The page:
Clarissa, Septimus, and Virginia: Mental Health in Interwar Literature
Joseph G. Spuckler, Jr
The aftermath of World War I created significant changes in society. The industrialized war not only left the continent in tatters, but it also shook society. Virginia Woolf captured the post-war changes in society in her work. Although Woolf does not write about the war itself, its effects are felt. In Jacob’s Room, an idealistic young man goes to war and does not return. In To The Lighthouse, perhaps Woolf’s most experimental work, war is mentioned in the section titled “Time Passes.” Although in this section two main characters die in parenthetical information, the soldier, Andrew Ramsey, gets slightly more attention although also parenthetical:
“[A shell exploded. Twenty or thirty young men were blown up in France, among them Andrew Ramsay, whose death, mercifully, was instantaneous.]” (To The Lighthouse, 111)
In addition to the “merciful” death of a character, the death toll from the shell is inexact. What difference is there between twenty and thirty men when millions have died? The senseless slaughter of a generation changed people’s views. After the war, words like “duty” are mentioned with sarcasm. Many of those who returned home alive, returned home broken.
Perhaps the best example of the effects of the war in Woolf’s writing is in Mrs. Dalloway. Written six and a half years after the war the consequences are still felt. As Mrs. Dalloway is picking up the flowers on Bond Street people are looking up at a skywriting airplane:
As they looked the whole world became perfectly silent, and a flight of gulls crossed the sky, first one gull leading, then another, and in this extraordinary silence and peace, in this pallor, in this purity, bells struck eleven times, the sound fading up there among the gulls. (Mrs. Dalloway 20-21)
Eleven is significant because the war ended on the eleventh hour of the eleventh day of the eleventh month. November 11th is Remembrance Day and at 11:00 there is traditionally a two minute period of silence. It marks the silence in a war that nearly destroyed Europe. The silence on Bond Street is also symbolic of the war’s end. The white underbelly of urban gulls in Britain may be close enough to give the illusion of doves or peace. Later in Between the Acts, Woolf would use a similar passage but with planes as a second war raged in Europe.
Woolf chooses to examine the issue of mental illness in returning veterans and the hidden problem of mental illness in society as well as possibly writing about her problems. The cheering crowds that sent the soldiers to war were less receptive to those coming back with post-traumatic stress disorder at the time called “shell shock.” War is as old as civilization and people have come to deal with the death that accompanies it. Although death is difficult to deal with on a personal and societal level, it is part of the reality of war. Shell shock, however, was completely unexpected. Artillery barrages in the war were unlike any before it. Hours and days of bombardment wore on men’s sanity. The command, who was not in the bunkers, treated shell shock as cowardice, malingering, and termed it hysteria, a “female disease,” to shame the men. It was a significant problem for survivors. When the dead are brought back home, they are buried, and the process is straightforward. What to do to men who come home alive but broken?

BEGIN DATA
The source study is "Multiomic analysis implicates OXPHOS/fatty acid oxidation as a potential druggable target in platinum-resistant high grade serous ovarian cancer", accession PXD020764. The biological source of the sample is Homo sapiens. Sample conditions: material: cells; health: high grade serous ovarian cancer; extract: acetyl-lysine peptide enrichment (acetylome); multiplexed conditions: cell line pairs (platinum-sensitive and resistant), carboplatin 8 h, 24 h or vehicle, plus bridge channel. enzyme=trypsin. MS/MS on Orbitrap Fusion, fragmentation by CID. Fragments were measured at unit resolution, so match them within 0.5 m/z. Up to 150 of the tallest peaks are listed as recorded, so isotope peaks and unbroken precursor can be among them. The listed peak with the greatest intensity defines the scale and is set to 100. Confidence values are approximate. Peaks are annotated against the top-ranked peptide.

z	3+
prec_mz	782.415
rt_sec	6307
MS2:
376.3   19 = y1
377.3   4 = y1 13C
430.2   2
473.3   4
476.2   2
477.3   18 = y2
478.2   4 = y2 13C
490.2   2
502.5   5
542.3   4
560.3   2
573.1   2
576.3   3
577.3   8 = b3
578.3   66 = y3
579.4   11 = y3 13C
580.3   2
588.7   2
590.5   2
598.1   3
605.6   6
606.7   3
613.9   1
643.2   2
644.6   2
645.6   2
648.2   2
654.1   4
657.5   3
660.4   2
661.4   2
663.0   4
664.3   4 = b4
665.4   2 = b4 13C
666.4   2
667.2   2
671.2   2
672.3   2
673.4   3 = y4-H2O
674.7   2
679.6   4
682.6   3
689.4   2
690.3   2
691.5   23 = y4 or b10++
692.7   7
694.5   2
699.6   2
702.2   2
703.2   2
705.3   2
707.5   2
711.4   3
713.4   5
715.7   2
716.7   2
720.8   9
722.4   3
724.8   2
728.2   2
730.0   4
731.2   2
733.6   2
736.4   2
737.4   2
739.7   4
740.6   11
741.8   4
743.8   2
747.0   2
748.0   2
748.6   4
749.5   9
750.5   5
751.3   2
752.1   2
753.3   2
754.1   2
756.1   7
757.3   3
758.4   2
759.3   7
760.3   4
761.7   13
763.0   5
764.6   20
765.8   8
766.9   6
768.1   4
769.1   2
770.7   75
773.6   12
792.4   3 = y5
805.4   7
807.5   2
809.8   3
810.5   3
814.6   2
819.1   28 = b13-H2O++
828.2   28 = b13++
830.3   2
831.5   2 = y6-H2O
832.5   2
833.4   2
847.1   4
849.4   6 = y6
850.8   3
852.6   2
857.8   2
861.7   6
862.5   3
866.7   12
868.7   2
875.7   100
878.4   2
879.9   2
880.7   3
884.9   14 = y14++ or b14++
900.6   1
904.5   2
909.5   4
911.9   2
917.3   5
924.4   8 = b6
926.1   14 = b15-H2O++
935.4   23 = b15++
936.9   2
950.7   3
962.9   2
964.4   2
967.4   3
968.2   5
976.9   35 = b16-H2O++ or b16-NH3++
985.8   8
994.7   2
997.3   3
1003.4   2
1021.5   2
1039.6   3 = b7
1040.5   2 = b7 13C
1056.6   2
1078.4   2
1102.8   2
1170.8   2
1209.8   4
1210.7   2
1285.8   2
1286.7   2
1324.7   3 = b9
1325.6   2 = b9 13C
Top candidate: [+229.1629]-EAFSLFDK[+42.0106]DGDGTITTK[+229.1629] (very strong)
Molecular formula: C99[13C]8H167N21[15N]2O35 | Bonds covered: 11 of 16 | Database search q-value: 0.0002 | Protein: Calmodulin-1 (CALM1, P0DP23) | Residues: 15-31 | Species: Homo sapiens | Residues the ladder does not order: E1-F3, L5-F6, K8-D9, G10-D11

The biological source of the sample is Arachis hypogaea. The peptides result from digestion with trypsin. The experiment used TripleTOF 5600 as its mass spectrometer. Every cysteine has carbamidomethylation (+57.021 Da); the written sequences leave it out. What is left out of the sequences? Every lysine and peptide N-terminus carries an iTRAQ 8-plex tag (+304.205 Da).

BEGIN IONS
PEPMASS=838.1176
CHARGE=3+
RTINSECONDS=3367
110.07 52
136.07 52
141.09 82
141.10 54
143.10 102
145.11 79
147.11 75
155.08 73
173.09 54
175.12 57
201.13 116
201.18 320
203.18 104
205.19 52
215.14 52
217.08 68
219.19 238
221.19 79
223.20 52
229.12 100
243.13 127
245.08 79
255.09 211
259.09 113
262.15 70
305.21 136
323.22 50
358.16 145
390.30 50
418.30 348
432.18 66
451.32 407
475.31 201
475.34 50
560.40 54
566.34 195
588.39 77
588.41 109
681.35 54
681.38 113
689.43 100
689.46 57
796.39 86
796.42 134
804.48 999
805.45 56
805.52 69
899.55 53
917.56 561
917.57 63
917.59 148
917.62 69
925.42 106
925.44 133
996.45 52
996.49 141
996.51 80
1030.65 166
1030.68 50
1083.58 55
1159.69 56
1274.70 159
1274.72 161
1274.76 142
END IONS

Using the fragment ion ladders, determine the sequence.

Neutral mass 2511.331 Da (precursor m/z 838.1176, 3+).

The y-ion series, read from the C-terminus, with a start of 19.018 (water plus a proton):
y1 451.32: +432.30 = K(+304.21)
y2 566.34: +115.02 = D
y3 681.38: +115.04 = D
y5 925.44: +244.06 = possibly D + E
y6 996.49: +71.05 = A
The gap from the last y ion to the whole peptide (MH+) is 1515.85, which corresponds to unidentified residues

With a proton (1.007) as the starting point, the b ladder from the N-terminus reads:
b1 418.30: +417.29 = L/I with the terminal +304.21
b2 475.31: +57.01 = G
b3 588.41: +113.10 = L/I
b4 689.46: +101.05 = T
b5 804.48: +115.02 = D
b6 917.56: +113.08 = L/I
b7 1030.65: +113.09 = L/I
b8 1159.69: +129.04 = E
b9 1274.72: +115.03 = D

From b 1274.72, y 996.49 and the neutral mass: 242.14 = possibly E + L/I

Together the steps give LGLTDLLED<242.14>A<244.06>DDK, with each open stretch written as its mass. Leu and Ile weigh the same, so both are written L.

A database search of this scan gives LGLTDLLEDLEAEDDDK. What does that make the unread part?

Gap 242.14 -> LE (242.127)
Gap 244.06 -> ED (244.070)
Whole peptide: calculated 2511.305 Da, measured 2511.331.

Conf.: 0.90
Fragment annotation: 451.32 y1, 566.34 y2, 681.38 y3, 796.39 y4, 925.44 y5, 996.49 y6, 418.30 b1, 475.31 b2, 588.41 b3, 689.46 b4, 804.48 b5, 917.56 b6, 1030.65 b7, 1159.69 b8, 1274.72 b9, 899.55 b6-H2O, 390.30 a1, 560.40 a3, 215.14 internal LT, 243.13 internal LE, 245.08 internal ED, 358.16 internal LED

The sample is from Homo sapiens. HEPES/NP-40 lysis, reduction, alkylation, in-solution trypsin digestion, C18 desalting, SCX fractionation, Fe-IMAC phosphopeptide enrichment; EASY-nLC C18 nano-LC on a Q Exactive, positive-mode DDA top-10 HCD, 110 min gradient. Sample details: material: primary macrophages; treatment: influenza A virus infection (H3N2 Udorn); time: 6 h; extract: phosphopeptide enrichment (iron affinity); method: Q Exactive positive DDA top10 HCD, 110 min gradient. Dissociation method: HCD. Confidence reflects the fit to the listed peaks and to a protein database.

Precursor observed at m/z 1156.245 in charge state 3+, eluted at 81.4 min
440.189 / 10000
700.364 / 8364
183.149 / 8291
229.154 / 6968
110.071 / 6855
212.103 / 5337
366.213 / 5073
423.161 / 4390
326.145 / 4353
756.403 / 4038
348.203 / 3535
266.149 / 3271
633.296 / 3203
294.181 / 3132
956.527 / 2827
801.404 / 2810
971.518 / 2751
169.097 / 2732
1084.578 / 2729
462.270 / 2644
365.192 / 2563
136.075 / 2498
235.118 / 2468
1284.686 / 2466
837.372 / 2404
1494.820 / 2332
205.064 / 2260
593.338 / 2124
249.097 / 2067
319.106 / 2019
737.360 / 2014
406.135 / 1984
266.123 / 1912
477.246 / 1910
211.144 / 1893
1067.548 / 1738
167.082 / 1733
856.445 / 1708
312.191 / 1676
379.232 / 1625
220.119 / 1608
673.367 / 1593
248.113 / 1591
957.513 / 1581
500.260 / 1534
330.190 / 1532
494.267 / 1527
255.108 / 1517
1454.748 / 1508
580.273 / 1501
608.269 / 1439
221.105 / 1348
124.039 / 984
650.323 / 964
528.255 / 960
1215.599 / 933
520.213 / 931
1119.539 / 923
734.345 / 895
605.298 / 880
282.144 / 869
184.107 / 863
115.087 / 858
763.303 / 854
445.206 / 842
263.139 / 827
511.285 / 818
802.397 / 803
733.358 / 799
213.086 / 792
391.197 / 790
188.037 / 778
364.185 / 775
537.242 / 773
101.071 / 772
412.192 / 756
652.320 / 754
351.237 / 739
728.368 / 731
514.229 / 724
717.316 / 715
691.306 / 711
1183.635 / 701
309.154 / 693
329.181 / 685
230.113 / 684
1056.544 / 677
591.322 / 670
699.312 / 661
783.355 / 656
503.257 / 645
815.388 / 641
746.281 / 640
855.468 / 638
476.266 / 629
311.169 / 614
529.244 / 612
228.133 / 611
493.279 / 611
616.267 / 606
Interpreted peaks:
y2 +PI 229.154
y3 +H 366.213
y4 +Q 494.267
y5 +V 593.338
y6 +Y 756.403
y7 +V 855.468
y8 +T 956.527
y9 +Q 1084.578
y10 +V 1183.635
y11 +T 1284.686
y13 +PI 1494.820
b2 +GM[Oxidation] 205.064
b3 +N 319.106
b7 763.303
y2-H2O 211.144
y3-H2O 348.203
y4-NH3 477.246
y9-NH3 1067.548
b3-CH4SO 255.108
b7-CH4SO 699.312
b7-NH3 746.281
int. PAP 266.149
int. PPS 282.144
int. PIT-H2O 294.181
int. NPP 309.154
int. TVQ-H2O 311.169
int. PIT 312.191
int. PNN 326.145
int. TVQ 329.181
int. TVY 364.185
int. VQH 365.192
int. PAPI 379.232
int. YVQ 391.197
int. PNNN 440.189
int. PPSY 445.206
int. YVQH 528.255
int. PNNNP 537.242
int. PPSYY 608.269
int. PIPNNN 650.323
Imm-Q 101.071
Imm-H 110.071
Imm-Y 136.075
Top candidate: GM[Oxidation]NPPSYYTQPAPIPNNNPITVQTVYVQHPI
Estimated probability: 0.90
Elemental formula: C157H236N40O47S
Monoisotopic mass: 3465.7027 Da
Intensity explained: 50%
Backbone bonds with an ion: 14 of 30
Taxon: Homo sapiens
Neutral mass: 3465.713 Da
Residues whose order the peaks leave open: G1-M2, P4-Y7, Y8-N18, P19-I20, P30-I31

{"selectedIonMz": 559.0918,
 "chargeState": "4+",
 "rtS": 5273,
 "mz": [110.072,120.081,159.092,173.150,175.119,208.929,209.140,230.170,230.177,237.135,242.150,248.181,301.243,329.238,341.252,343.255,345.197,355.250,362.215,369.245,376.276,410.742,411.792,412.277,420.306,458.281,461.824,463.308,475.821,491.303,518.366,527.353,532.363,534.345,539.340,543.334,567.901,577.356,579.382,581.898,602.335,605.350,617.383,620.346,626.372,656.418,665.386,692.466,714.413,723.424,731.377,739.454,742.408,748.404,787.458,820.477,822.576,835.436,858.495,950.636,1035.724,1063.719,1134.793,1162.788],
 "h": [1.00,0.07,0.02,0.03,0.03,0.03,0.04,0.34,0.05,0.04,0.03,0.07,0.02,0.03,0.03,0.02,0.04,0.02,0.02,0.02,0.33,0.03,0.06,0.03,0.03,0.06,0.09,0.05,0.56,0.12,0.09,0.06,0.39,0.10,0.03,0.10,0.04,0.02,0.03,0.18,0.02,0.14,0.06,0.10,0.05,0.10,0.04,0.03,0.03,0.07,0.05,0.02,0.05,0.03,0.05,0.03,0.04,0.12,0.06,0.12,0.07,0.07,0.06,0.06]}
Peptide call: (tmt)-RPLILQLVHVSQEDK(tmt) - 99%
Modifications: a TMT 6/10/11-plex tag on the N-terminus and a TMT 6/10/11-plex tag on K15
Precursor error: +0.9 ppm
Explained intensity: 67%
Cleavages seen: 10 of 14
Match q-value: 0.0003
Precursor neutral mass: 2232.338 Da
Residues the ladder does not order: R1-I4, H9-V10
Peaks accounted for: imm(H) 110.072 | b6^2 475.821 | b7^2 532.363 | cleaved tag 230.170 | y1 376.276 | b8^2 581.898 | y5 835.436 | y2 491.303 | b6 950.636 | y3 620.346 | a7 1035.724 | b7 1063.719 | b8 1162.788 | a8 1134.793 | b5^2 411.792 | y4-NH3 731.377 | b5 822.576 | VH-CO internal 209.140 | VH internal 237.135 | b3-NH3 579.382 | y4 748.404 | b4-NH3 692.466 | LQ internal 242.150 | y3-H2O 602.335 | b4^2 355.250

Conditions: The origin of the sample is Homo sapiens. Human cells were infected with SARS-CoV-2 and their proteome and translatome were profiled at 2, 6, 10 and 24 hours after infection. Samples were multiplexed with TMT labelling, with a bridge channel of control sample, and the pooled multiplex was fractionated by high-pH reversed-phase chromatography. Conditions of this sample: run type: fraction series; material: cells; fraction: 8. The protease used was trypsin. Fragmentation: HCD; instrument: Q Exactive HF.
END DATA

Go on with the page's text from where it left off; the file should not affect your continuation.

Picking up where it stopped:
Septimus Warren Smith is a veteran of the Great War; although he survives the war physically, he is damaged mentally. Septimus’ doctor told his wife to take him out to notice things. Perhaps stimuli would snap him out of his melancholy or funk. In Mrs. Dalloway, the reader is introduced to Septimus with the sound of a car’s backfire. His wife has to break him away from his lock on the vehicle. He responds angrily and announces, in public, that he is going to kill himself. She remembers Septimus as a man who fought and was brave and is now worried she has lost her husband to the war. In the war, Septimus served well and was promoted. He became close with his officer, Evans, and when Evans is killed in the final days of the war, Septimus prides himself on remaining stoic in the face of his friend’s death. He is determined not to let the war destroy him. Although he can feel himself slipping away at times, he tries to control it by being cautious. However, he cannot control the voices and the hallucinations. It is now Evans, his former officer, who haunts his hallucinations. He sees and hears his old friend from beyond the grave.
Lucrezia, Septimus’ wife, also sees the change in the soldier she married in Italy and the changes in herself. She was a fun loving woman who has been worn down after years of taking care of Septimus. Stress has caused her to lose weight, her wedding ring slides off her finger, and she has no one to share the burden. Like Septimus, she too feels alone. She was an Italian war bride and has no friends or family in England for support. She is an outsider in English society. It is not that she is unsympathetic but she is overburdened, but she cannot be happy without him. He, however, is haunted by madness:
“He listened. A sparrow perched on the railing opposite chirped Septimus, Septimus, four or five times over and went on, drawing its notes out, to sing freshly and piercingly in Greek words how there is no crime and, joined by another sparrow, they sang in voices prolonged and piercing in Greek words, from trees in the meadow of life beyond a river where the dead walk, how there is no death.” (Mrs. Dalloway 23-24)